Gratitude | June

By | 2019-06-04T14:37:39-05:00 June 2019|Blog, Words from Russell|

For June, I would like to take this opportunity to profile two individuals instead of one because of how they impacted my view on the importance of quality and hard work. I have a tremendous amount of gratitude because of how these two qualities helped shape the philosophy behind Gringo’s and Jimmy Changas.

The first person I consider myself extremely lucky to have crossed paths with is Juan Martinez, aka Mr. John, the executive chef for El Toro Restaurants. My father, Eugene, hired Mr. John when he opened his first restaurant in the early, and he was directly responsible for developing every single one of the El Toro recipes, some of which are the same ones that Gringo’s and Jimmy Changas’ recipes are modeled after. Mr. John’s keen palate, as well as his desire to use only the highest quality ingredients available, is something that I consider myself extremely fortunate to have witnessed firsthand. Mr. John’s duties included purchasing ingredients for the El Toro commissary, and he would always spec the most expensive cheeses for their enchiladas and chile con queso, and he’d also spec the absolute best cooking oil that Kraft Foodservice offered at the time. Mr. John believed in processing everything from scratch at the El Toro central kitchen in Baytown. Some of the items that they prepared for the restaurants included hot sauce, refried beans, beef picadillo, chile con queso and enchilada gravy for which Mr. John would only use the Gebhardt brand chili powder, the gold standard of chili powders. He was also a master at large batch cooking using two 60-gallon Groen steam kettles to process most items. He believed in grinding their own beef to use for their taco meat, cutting their own steaks, and making tamales every Saturday morning. I can remember as a young 10-year-old kid going with my father to the commissary on Saturday mornings to help make tamales so I could earn some spending money for the week. I’d always work approximately 5 hours and was paid the federal minimum wage of $2.10 per hour. I can also remember calculating in my mind, as I was pulling the fresh tamales off the conveyor, how much pay I would receive at the end of the shift.

After graduating from high school, I went to work at the El Toro in La Porte where I earned my M.B.A. (Mop.Bucket.Attendant.). Then in the early 80’s when the Houston economy was struggling, I convinced my father and Mr. John to begin buying lower priced, lower quality ingredients in an attempt to try and save the company money. This ended up being a huge mistake, and the effects were felt almost immediately with an increase in guest complaints and declining sales. We obviously had to go back to purchasing the higher quality and more expensive ingredients. And even today, my philosophy on the ingredients we purchase at Gringo’s and Jimmy Changas is very simple, but I believe to be the most important one any restaurateur can have if they want to succeed, and it is this – “If I won’t eat it, I won’t serve it.” I owe that one important philosophy to Mr. John.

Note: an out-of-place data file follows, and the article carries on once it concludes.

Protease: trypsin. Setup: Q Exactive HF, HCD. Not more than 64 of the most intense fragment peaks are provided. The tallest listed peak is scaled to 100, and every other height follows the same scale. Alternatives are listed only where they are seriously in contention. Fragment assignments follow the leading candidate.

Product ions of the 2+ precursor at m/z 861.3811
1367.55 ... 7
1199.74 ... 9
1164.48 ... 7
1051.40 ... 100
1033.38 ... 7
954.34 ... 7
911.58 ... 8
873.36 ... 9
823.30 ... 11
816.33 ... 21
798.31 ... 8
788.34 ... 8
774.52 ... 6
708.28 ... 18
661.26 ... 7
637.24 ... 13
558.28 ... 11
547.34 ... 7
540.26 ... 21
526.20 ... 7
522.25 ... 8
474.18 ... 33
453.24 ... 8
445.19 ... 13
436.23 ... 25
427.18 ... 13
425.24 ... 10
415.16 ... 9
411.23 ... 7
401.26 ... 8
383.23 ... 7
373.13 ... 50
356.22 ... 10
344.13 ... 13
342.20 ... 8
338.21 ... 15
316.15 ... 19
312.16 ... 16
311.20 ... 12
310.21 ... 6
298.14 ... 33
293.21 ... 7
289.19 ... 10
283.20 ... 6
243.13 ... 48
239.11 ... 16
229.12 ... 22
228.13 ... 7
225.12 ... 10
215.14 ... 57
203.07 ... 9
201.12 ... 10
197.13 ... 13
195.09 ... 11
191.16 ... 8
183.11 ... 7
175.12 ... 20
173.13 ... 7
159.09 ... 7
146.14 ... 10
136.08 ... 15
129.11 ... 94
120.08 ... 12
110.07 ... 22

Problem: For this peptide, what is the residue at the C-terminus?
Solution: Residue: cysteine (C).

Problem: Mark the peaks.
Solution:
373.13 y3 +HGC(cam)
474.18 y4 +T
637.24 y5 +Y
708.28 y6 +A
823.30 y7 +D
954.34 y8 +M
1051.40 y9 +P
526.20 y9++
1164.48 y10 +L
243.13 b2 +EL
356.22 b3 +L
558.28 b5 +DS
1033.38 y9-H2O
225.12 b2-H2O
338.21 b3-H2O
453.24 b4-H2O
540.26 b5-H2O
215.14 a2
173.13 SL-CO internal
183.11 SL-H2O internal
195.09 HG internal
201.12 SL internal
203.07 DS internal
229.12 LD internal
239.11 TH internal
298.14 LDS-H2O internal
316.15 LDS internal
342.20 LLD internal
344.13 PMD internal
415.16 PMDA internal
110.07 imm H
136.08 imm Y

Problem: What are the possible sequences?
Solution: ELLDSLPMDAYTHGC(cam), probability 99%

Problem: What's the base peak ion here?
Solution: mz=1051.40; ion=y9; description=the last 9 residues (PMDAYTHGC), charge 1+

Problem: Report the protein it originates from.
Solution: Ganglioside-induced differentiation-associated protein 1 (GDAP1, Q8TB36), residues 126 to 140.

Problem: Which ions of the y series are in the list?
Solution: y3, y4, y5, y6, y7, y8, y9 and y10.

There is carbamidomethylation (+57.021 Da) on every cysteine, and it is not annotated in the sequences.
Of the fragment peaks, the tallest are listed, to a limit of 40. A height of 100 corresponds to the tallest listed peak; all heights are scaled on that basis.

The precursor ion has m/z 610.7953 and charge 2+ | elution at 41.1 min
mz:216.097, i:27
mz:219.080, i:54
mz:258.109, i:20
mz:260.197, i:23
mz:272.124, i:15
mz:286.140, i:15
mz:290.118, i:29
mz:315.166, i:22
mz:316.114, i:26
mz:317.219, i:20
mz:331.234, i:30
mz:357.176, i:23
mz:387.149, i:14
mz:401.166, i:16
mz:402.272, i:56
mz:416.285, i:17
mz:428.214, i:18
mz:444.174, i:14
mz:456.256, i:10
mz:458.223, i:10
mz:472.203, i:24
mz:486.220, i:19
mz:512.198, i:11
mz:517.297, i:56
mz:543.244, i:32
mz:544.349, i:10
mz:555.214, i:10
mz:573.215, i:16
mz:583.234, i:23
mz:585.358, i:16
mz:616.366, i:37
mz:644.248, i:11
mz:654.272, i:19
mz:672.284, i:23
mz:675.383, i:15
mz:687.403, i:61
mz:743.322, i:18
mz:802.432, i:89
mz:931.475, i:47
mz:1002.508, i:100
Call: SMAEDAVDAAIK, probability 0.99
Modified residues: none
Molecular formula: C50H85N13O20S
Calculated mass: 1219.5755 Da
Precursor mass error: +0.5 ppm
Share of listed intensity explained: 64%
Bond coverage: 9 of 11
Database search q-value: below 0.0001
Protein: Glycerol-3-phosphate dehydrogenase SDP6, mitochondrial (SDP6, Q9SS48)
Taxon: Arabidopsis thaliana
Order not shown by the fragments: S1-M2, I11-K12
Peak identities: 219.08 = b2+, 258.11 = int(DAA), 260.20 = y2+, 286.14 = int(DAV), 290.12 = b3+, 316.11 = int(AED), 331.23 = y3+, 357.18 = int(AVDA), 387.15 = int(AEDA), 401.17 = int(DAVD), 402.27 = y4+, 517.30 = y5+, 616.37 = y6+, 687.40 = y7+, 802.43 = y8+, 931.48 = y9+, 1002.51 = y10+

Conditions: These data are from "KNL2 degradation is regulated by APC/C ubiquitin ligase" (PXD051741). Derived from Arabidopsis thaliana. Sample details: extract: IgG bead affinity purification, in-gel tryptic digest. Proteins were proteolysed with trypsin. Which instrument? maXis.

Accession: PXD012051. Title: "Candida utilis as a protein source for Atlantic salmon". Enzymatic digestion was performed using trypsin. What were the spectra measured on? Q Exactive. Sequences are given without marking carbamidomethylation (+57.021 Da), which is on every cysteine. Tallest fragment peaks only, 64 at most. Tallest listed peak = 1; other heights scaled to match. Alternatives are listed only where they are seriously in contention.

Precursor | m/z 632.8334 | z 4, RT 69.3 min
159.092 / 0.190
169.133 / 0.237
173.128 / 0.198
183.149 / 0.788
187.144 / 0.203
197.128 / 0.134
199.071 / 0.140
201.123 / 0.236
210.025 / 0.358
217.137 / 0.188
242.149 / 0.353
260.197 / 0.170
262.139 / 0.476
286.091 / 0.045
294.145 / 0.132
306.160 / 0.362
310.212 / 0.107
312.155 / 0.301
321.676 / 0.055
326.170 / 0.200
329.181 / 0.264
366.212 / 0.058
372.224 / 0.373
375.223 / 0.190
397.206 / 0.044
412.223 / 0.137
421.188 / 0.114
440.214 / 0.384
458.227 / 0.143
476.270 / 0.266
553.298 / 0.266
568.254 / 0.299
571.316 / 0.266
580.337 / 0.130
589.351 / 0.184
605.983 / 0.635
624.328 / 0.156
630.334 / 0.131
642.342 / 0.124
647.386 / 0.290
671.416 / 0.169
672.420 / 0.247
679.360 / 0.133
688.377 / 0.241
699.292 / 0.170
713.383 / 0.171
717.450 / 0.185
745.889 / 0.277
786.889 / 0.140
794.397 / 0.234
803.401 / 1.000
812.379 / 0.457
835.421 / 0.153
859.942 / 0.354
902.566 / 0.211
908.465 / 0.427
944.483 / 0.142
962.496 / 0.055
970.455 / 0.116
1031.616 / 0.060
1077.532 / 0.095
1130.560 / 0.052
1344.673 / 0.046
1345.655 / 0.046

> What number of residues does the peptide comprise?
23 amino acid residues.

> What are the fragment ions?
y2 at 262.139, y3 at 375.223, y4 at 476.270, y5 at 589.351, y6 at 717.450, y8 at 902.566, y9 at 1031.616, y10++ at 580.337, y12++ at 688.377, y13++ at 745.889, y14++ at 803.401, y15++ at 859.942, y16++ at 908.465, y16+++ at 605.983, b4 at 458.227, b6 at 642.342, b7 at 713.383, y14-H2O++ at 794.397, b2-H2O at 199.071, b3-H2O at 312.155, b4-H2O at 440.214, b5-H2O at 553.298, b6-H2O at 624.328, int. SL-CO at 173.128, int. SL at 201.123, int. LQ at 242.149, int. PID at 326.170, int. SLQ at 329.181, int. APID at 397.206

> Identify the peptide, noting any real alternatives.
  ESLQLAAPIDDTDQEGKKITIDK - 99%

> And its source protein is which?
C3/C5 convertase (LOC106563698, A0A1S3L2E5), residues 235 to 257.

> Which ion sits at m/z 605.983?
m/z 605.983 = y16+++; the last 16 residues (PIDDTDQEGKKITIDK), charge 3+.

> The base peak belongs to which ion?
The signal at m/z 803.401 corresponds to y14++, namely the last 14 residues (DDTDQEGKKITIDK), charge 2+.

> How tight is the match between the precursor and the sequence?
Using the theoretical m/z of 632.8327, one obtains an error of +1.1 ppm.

Another person that I want to recognize with gratitude is Mr. John’s protege, Hugo Olvera, aka Dos Caballos (because he does the work of two men). Punctual, loyal, honest, dependable, are just a few of the words that describe Hugo. When I made the decision to open “The Original” Gringo’s in Pearland in 1993, in a building that had been previously four failed restaurants, I knew that the very first and probably the most important person I needed to hire was Hugo. Hugo is one of the hardest working individuals I have ever met. I had the privilege of working with Hugo for a brief period in the mid-’80s at the El Toro on Decker Drive in Baytown, so I was very familiar with his work ethic. In the 26 years, Hugo has worked with me, he has never missed a day of work nor has he ever been late. Hugo has a company issued EZ Tag, and when he used to live in Channelview, he would have to cross over the Beltway 8 toll bridge on his way to work. The times at which he would pass over the Houston Ship Channel each morning were ALWAYS within a 5-minute window. Coincidentally enough, even as I type this story of gratitude, in just a few hours Hugo and his wife Sarah will be crossing the Atlantic ocean in Business Class after spending nearly two weeks in Italy and France on an Abercrombie & Kent tour. It was my gift to Hugo and Sarah as an expression of my appreciation and gratitude for Hugo’s many years of dedicated service.

Here is another reason why I wanted to recognize both Mr. John and Hugo in the same month of gratitude. Above the El Toro commissary were a couple of apartments where Mr. John and Hugo lived. On one summer evening in 1983, Mr. John began suffering a heart attack in his apartment. Hugo came to his aid and quickly put him in his truck and rushed him to Methodist Hospital on Decker Dr. in Baytown. Mr. John never made it into the hospital, he passed away in Hugo’s arms as he was attempting to help him out of the truck.

Gratitude is defined as the quality of being thankful; readiness to show appreciation for and to return kindness. The gratitude I have for both Mr. John and Hugo Olvera is immense because I often wonder how my life would have been shaped had our lives never intersected. It would have been much different, I’m sure. I want to sincerely thank both of them from the bottom of my heart for being an important part of my life.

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